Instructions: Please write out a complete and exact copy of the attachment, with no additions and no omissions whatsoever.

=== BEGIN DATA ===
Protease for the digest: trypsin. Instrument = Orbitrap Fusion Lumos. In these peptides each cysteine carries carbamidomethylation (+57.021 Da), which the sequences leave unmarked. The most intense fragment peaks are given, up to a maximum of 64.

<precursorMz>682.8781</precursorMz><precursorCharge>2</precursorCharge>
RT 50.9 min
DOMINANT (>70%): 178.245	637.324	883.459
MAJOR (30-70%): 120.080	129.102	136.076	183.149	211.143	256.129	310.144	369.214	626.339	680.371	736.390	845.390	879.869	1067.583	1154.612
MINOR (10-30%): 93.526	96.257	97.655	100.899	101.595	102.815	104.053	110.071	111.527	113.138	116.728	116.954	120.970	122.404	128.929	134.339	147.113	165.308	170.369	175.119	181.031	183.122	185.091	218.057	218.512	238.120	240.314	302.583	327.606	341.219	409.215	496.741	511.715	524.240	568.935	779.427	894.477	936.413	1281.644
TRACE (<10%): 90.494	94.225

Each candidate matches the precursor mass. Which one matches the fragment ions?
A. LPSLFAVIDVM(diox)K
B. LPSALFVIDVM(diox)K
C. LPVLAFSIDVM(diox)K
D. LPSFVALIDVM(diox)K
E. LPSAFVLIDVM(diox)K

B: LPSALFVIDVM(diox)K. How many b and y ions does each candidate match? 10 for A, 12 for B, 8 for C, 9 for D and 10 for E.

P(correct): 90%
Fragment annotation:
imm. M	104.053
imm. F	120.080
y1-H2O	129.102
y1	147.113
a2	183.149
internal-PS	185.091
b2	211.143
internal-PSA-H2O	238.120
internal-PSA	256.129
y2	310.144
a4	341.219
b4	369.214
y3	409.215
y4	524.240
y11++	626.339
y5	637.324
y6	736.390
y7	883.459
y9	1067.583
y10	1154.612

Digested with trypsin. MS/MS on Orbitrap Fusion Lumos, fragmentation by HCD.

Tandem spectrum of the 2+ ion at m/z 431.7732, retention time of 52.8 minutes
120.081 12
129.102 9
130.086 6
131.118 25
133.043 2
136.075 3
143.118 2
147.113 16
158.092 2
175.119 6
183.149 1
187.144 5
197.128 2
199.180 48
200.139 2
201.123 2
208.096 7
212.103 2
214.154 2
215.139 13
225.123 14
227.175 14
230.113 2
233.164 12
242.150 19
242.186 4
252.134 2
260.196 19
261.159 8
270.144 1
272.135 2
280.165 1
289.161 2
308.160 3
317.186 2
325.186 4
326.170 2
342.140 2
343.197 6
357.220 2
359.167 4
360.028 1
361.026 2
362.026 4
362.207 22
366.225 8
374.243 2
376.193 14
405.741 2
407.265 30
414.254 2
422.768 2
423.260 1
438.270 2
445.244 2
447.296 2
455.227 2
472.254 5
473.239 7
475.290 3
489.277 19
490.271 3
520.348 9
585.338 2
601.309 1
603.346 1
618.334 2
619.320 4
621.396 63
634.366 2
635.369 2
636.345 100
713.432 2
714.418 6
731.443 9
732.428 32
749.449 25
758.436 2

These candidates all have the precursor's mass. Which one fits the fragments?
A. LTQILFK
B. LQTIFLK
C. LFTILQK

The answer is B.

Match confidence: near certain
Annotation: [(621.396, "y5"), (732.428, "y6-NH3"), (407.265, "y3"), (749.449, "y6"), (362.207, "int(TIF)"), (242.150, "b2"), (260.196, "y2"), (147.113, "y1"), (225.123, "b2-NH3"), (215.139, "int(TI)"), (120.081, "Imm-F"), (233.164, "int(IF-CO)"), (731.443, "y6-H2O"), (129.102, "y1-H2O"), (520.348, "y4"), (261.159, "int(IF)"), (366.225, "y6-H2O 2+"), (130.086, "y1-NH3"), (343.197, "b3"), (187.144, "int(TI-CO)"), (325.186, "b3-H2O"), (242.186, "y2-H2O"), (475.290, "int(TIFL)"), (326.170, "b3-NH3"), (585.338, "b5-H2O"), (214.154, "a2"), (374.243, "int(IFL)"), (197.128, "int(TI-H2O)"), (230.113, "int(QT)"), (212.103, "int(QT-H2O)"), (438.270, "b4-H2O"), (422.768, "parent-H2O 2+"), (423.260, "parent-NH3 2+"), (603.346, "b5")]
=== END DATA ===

Protease for the digest: trypsin. Instrument = Orbitrap Fusion Lumos. In these peptides each cysteine carries carbamidomethylation (+57.021 Da), which the sequences leave unmarked. The most intense fragment peaks are given, up to a maximum of 64.

<precursorMz>682.8781</precursorMz><precursorCharge>2</precursorCharge>
RT 50.9 min
DOMINANT (>70%): 178.245	637.324	883.459
MAJOR (30-70%): 120.080	129.102	136.076	183.149	211.143	256.129	310.144	369.214	626.339	680.371	736.390	845.390	879.869	1067.583	1154.612
MINOR (10-30%): 93.526	96.257	97.655	100.899	101.595	102.815	104.053	110.071	111.527	113.138	116.728	116.954	120.970	122.404	128.929	134.339	147.113	165.308	170.369	175.119	181.031	183.122	185.091	218.057	218.512	238.120	240.314	302.583	327.606	341.219	409.215	496.741	511.715	524.240	568.935	779.427	894.477	936.413	1281.644
TRACE (<10%): 90.494	94.225

Each candidate matches the precursor mass. Which one matches the fragment ions?
A. LPSLFAVIDVM(diox)K
B. LPSALFVIDVM(diox)K
C. LPVLAFSIDVM(diox)K
D. LPSFVALIDVM(diox)K
E. LPSAFVLIDVM(diox)K

B: LPSALFVIDVM(diox)K. How many b and y ions does each candidate match? 10 for A, 12 for B, 8 for C, 9 for D and 10 for E.

P(correct): 90%
Fragment annotation:
imm. M	104.053
imm. F	120.080
y1-H2O	129.102
y1	147.113
a2	183.149
internal-PS	185.091
b2	211.143
internal-PSA-H2O	238.120
internal-PSA	256.129
y2	310.144
a4	341.219
b4	369.214
y3	409.215
y4	524.240
y11++	626.339
y5	637.324
y6	736.390
y7	883.459
y9	1067.583
y10	1154.612

Digested with trypsin. MS/MS on Orbitrap Fusion Lumos, fragmentation by HCD.

Tandem spectrum of the 2+ ion at m/z 431.7732, retention time of 52.8 minutes
120.081 12
129.102 9
130.086 6
131.118 25
133.043 2
136.075 3
143.118 2
147.113 16
158.092 2
175.119 6
183.149 1
187.144 5
197.128 2
199.180 48
200.139 2
201.123 2
208.096 7
212.103 2
214.154 2
215.139 13
225.123 14
227.175 14
230.113 2
233.164 12
242.150 19
242.186 4
252.134 2
260.196 19
261.159 8
270.144 1
272.135 2
280.165 1
289.161 2
308.160 3
317.186 2
325.186 4
326.170 2
342.140 2
343.197 6
357.220 2
359.167 4
360.028 1
361.026 2
362.026 4
362.207 22
366.225 8
374.243 2
376.193 14
405.741 2
407.265 30
414.254 2
422.768 2
423.260 1
438.270 2
445.244 2
447.296 2
455.227 2
472.254 5
473.239 7
475.290 3
489.277 19
490.271 3
520.348 9
585.338 2
601.309 1
603.346 1
618.334 2
619.320 4
621.396 63
634.366 2
635.369 2
636.345 100
713.432 2
714.418 6
731.443 9
732.428 32
749.449 25
758.436 2

These candidates all have the precursor's mass. Which one fits the fragments?
A. LTQILFK
B. LQTIFLK
C. LFTILQK

The answer is B.

Match confidence: near certain
Annotation: [(621.396, "y5"), (732.428, "y6-NH3"), (407.265, "y3"), (749.449, "y6"), (362.207, "int(TIF)"), (242.150, "b2"), (260.196, "y2"), (147.113, "y1"), (225.123, "b2-NH3"), (215.139, "int(TI)"), (120.081, "Imm-F"), (233.164, "int(IF-CO)"), (731.443, "y6-H2O"), (129.102, "y1-H2O"), (520.348, "y4"), (261.159, "int(IF)"), (366.225, "y6-H2O 2+"), (130.086, "y1-NH3"), (343.197, "b3"), (187.144, "int(TI-CO)"), (325.186, "b3-H2O"), (242.186, "y2-H2O"), (475.290, "int(TIFL)"), (326.170, "b3-NH3"), (585.338, "b5-H2O"), (214.154, "a2"), (374.243, "int(IFL)"), (197.128, "int(TI-H2O)"), (230.113, "int(QT)"), (212.103, "int(QT-H2O)"), (438.270, "b4-H2O"), (422.768, "parent-H2O 2+"), (423.260, "parent-NH3 2+"), (603.346, "b5")]